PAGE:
Tuesday, April 21, 2015

1946 Leica Summitar / 1953 Leica Summicron / side by side / taken by Sony RX1 @ f4

Just got the Summitar. Its Aperture dial was stuck. These lenses can be cleaned and lubed with a little care and the help of our friends on the internet. Unscrewed the lens top. Removed two set screws. Removed the adjustment ring. Cleaned the inner and outer ring surfaces with alcohol and applied thin film of Teflon impregnated bicycle lube and reassembled. Since I mount these lenses on various digital cameras, it is important to note that the Summicron's retraction distance is quite a bit less than the Summitar's. As you can see, the distance marking's on the Summicron are in meters and the Summitar's are in feet. One was designed to be sold in Europe, the other in the US. The Summicron has detents and clicks into place at each aperture stop marking, F2, 2.8, etc. The Summitar flows freely with no such clicks. Both are retractable, even though Leica did offer a rigid version of the Summicron beginning in 1956, three years after this one was made, in 1953. It is interesting to note that the serial number for the Summicron lists it as a 1952 model, even though the lens was introduced in 1953. Apparently the factory assigned numbers prior to production. It's also interesting that the Summicron was co-terminus with the M3 intro, yet this lens, as there are many others, was not an M mount, but rather a 39mm screw mount, to be used on the model III, etc. Both lenses are coated, which is typical for post WWII.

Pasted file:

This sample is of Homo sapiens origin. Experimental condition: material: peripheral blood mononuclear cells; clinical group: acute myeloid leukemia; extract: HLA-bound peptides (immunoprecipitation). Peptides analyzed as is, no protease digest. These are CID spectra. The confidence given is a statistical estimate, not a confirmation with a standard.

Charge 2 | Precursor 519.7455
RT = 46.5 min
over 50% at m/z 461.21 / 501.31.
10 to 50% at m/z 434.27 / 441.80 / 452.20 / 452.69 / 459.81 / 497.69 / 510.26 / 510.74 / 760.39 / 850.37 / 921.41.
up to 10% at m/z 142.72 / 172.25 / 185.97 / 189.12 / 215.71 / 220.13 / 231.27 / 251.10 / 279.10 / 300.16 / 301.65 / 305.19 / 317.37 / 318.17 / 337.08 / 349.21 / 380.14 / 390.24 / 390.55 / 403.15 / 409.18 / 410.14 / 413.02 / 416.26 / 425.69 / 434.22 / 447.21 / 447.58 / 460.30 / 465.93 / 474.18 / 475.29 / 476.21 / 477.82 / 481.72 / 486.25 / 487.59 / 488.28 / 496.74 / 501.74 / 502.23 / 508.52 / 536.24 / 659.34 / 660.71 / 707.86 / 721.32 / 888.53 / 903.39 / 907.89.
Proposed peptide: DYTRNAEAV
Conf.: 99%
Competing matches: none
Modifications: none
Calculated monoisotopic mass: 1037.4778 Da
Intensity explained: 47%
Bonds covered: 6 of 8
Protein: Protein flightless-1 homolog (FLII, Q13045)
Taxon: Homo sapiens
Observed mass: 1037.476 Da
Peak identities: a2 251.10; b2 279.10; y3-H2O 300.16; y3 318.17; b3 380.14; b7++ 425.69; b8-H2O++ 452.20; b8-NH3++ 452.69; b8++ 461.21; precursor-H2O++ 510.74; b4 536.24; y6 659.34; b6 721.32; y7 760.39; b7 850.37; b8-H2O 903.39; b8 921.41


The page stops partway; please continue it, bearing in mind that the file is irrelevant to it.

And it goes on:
Summicron is a bit yellow from radioactivity.

Both fully extended here. When retracted, the Summitar protrudes rearward about twice as much. Both lenses, are shown here have been fitted with screw on, aftermarket M mount adapters, to allow mounting in the the M8, R-D1 and others. Otherwise you'd see the screw mounts below.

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